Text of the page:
Now my formative years are turning 20, which I’m both glad to see celebrated and also totally not ready to admit. It’s all worth it, though, to see the Atlantic extol the glories of one of my unironic favorite movies of all time.
I turned 13 in 1997, which, among other things, marked my passage into adulthood as a member of the Jewish people. My bat mitzvah was also the first time I met most of my older cousins for the first time I could remember, and holy moly, suddenly I had a bunch of cool music and culture recommendations to break me out of my Celine Dion/movie soundtracks/exclusively the Beatles bubbles. I joined both the Columbia House and BMG mail-away music clubs, ripping out thick folded sheets of CD-cover stamps from my issues of Seventeen and YM. Suddenly my world was Beck’s Odelay, Fiona Apple’s Tidal, Radiohead’s OK Computer and of course, as much Björk as I could get my hands on.
Now my formative years are turning 20, which I’m both glad to see celebrated and also totally not ready to admit. It’s all worth it, though, to see the Atlantic extol the glories of one of my unironic favorite movies of all time: Face/Off.
- Speaking of youth culture, my favorite Beatle, Paul McCartney, turned 75 this past weekend. Esquire has a nice little read from 2014 about how the Fab Four wrested pop culture away from the hands of ad-men and grown-ups.
- This weekend was also Father’s Day, and I’ll be real, I am a sucker for simple features like the AP’s side-by-side comparisons of famous fathers and their uncanny sons through the years.
- In less fun features, this week Amazon bought Whole Foods, and everyone is freaking out. I’ve written before about why Amazon is bad news for all of us, but let FastCompany make the case for breaking up the megacorp as an antitrust violation.
- Speaking of large tech companies who don’t get it, Wired has an excellent bit of architectural criticism — yes, I know — on Apple’s new doughnut-shape headquarters and why it’s not forward-thinking at all.
- The face of America’s veterans is changing drastically, but the systems and attitudes toward all the groups and genders that serve have not. Angry Staff Officer has proposed an eminently sensible way to make these veterans visible: a new universal veteran symbol, like one we employed after World War II.
Stay brave, friends.
I usually don’t share — can we call them incremental stories in the Trump-Russia thing, even when they’re massive, massive revelations? The thing is, it all tends to move so fast, and it’s easy to tune out because it gets overwhelming. But I can’t ignore the Washington Post’s “Blackwater founder held secret Seychelles meeting to establish Trump-Putin back channel.” This is literally the stuff of a Tom Clancy novel. I will be interested to see how Trump and GOP supporters continue to justify their support for this administration, whether it’s simply calling this reporting fake news, “just some left-wing blog” or shrugworthy, as Rep. Jason “I don’t think that he ran for this office to line his pockets even more” Chaffetz professes.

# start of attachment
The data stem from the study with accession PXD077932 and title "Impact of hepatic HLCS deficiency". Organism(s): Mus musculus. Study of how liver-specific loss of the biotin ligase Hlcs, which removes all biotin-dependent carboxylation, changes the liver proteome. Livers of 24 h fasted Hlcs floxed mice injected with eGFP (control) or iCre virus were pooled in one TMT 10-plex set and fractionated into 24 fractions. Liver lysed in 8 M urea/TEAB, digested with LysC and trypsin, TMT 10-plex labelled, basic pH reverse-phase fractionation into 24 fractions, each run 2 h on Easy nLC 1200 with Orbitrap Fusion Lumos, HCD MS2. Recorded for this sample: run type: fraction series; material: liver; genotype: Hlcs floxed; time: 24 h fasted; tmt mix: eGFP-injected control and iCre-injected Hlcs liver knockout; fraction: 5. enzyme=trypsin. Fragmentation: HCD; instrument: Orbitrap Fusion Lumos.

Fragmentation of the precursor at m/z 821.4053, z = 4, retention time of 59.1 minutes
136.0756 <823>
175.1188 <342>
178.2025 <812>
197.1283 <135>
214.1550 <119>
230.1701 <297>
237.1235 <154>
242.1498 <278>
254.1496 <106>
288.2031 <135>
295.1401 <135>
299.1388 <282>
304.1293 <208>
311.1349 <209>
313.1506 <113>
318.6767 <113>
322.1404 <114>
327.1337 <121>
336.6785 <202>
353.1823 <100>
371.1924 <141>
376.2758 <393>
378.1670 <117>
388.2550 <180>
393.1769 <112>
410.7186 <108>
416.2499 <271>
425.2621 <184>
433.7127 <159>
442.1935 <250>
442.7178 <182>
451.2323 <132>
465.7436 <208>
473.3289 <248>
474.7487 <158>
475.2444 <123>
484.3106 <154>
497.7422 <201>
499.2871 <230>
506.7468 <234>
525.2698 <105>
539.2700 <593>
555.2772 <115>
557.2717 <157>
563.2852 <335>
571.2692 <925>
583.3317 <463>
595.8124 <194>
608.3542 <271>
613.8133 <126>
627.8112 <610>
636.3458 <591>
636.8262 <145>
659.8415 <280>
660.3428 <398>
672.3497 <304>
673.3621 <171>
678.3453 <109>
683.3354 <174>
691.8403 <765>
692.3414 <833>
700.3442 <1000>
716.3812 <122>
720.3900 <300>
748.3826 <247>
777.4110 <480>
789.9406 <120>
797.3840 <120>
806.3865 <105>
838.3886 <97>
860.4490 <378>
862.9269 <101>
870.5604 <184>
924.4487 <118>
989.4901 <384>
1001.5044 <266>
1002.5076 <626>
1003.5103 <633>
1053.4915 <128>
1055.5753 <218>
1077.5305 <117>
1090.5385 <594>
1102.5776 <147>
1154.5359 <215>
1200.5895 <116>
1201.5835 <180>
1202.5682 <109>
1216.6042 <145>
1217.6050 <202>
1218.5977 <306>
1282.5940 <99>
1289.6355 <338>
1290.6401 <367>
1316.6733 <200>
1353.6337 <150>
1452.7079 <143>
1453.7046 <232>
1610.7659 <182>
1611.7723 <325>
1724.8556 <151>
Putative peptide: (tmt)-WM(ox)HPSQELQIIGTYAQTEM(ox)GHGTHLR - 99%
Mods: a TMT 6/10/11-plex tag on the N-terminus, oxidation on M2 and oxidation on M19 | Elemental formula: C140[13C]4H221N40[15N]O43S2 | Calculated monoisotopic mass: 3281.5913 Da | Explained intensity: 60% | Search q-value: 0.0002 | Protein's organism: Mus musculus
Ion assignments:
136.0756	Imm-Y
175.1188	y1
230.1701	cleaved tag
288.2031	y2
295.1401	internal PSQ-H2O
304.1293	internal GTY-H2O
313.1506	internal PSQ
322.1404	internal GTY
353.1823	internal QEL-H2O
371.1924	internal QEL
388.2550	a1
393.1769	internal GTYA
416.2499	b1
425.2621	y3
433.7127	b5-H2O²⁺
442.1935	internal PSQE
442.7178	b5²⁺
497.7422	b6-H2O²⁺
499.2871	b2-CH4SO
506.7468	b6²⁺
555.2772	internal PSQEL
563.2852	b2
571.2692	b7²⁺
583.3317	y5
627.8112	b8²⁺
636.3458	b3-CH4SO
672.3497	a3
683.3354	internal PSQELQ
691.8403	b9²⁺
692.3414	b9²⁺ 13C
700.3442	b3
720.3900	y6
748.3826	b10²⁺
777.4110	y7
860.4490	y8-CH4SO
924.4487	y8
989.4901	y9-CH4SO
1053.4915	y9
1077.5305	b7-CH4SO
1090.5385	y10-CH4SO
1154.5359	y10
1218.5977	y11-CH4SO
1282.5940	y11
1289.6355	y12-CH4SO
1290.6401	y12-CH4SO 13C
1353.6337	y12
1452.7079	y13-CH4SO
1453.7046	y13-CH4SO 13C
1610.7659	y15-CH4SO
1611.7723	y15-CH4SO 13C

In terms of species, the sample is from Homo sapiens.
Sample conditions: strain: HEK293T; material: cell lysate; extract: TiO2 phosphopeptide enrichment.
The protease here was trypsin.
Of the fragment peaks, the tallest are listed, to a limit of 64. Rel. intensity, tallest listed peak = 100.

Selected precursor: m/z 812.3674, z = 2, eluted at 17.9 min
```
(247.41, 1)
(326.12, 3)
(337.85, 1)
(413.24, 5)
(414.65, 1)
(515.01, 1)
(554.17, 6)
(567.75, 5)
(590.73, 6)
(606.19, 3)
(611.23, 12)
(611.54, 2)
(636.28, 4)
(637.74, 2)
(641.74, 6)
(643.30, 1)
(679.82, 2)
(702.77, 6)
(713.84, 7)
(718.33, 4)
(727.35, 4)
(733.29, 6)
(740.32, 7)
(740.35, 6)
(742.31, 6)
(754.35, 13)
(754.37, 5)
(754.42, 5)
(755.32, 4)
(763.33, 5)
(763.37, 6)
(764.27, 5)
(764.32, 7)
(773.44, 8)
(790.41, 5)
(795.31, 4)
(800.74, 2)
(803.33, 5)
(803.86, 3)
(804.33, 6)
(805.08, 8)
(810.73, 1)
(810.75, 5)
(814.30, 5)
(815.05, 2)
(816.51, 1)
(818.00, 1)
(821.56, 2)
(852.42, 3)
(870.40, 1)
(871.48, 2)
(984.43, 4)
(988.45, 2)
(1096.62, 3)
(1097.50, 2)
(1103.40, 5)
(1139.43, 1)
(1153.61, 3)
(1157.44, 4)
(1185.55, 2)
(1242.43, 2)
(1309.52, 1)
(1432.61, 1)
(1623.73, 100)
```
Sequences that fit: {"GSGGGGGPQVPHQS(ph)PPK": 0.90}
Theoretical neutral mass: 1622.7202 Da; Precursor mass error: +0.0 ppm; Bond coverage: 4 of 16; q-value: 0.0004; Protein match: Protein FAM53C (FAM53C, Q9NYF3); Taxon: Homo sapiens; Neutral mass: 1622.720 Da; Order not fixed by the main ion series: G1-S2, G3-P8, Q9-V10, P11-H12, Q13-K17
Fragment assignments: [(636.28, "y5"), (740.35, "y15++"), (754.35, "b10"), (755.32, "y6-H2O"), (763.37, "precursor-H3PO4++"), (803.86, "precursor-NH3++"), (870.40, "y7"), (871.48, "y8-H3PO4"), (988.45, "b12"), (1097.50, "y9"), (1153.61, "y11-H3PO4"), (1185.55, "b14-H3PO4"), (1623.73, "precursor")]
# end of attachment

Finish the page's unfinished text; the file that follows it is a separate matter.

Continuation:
Are you ready for more?
- Let’s start off light with Colin Dickey’s “Building in the Shadow of Our Own Destruction.” If that and the fact that it’s architecture criticism don’t put you off, you’re in for a thoughtful and unsettling look at how great buildings must be designed while already imagining them in ruins. There’s also a story about a man who died because of accumulated pigeon guano, so really, don’t miss it.
- Further light reading: Noah Berlatsky, for BuzzFeed, “The Zookeeper’s Wife Is Yet Another Gentile Savior Story.” Even though all the trailers tell me otherwise, I was somehow hoping this wouldn’t be the same self-congratulatory grossness that Schindler’s List epitomizes. Easter and Passover are sensitive times for Jews, not least because Easter has traditionally been a period of heightened violence against them. Not all violence has to be a pogrom; appropriative “Christian seders” and playacting Jewish culture are pretty upsetting too. Anyway, Berlatsky makes the point that centering the heroic bystander experience in mass storytelling, rather than that of the oppressed, ultimately dehumanizes the oppressed. All of these are worth reading.
- Segueing into another aspect of Hollywood, Anne Helen Petersen asks a worthwhile question: “How Many Times Does Nicole Kidman Have to Prove Herself?” Ain’t sexism grand?
- Meanwhile, from the Establishment, “Why Don’t We Think Fat People Are Worth Fighting For?” challenges thin people, particularly thin women, to turn body positivity into real solidarity.
- Finally, Elle has a marvelous and poignant longread that I missed in November. “The 20-Week Abortion Ban Bind” sits with the women who need to terminate pregnancies after the “acceptable” cutoff date, and the heartbreak of losing a wanted child that could not survive outside the womb.
Stay brave, friends.
I wish I could say that today’s link roundup is a bit late because I was hobbled by the same Internet outage that’s messing up everyone’s day, but to be quite honest, I’ve been reading this great book about the science of the afterlife all morning. Mary Roach’s Spook is my book club’s selection for October (a fact I only realized after first reading her survey of corpses and cadavers, Stiff). About a third into it, we’ve already discussed the quest to weigh the soul, the day-to-day of reincarnation investigators and the many strange ways people once believed a person gains a soul in the first place. Pair with the Gimlet podcast Science Versus two-parter on forensic science and we’ve got some wonderful topical journalism chasing clicks and book sales around my favorite holiday.